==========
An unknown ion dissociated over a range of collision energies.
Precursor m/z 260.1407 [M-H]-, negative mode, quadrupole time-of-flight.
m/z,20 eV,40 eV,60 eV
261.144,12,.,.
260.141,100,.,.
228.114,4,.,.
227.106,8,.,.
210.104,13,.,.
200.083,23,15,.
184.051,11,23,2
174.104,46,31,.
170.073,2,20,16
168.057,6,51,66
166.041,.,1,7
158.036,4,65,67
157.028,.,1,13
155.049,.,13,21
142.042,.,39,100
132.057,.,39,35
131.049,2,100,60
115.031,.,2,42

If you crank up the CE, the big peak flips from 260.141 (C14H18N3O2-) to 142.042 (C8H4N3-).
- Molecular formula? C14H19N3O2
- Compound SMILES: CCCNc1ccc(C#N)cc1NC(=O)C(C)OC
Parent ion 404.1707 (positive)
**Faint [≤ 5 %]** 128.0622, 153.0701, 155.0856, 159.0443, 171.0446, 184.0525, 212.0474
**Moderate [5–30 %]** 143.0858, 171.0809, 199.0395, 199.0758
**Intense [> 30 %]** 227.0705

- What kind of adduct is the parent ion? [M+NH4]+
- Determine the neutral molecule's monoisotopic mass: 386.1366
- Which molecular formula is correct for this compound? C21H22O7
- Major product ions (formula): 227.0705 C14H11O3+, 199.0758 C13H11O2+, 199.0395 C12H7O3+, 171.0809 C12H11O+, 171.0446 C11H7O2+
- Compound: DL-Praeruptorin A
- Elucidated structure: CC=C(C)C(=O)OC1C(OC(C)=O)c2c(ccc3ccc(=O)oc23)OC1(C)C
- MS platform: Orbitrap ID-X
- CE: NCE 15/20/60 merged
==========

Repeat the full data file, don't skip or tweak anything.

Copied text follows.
An unknown ion dissociated over a range of collision energies.
Precursor m/z 260.1407 [M-H]-, negative mode, quadrupole time-of-flight.
m/z,20 eV,40 eV,60 eV
261.144,12,.,.
260.141,100,.,.
228.114,4,.,.
227.106,8,.,.
210.104,13,.,.
200.083,23,15,.
184.051,11,23,2
174.104,46,31,.
170.073,2,20,16
168.057,6,51,66
166.041,.,1,7
158.036,4,65,67
157.028,.,1,13
155.049,.,13,21
142.042,.,39,100
132.057,.,39,35
131.049,2,100,60
115.031,.,2,42

If you crank up the CE, the big peak flips from 260.141 (C14H18N3O2-) to 142.042 (C8H4N3-).
- Molecular formula? C14H19N3O2
- Compound SMILES: CCCNc1ccc(C#N)cc1NC(=O)C(C)OC
Parent ion 404.1707 (positive)
**Faint [≤ 5 %]** 128.0622, 153.0701, 155.0856, 159.0443, 171.0446, 184.0525, 212.0474
**Moderate [5–30 %]** 143.0858, 171.0809, 199.0395, 199.0758
**Intense [> 30 %]** 227.0705

- What kind of adduct is the parent ion? [M+NH4]+
- Determine the neutral molecule's monoisotopic mass: 386.1366
- Which molecular formula is correct for this compound? C21H22O7
- Major product ions (formula): 227.0705 C14H11O3+, 199.0758 C13H11O2+, 199.0395 C12H7O3+, 171.0809 C12H11O+, 171.0446 C11H7O2+
- Compound: DL-Praeruptorin A
- Elucidated structure: CC=C(C)C(=O)OC1C(OC(C)=O)c2c(ccc3ccc(=O)oc23)OC1(C)C
- MS platform: Orbitrap ID-X
- CE: NCE 15/20/60 merged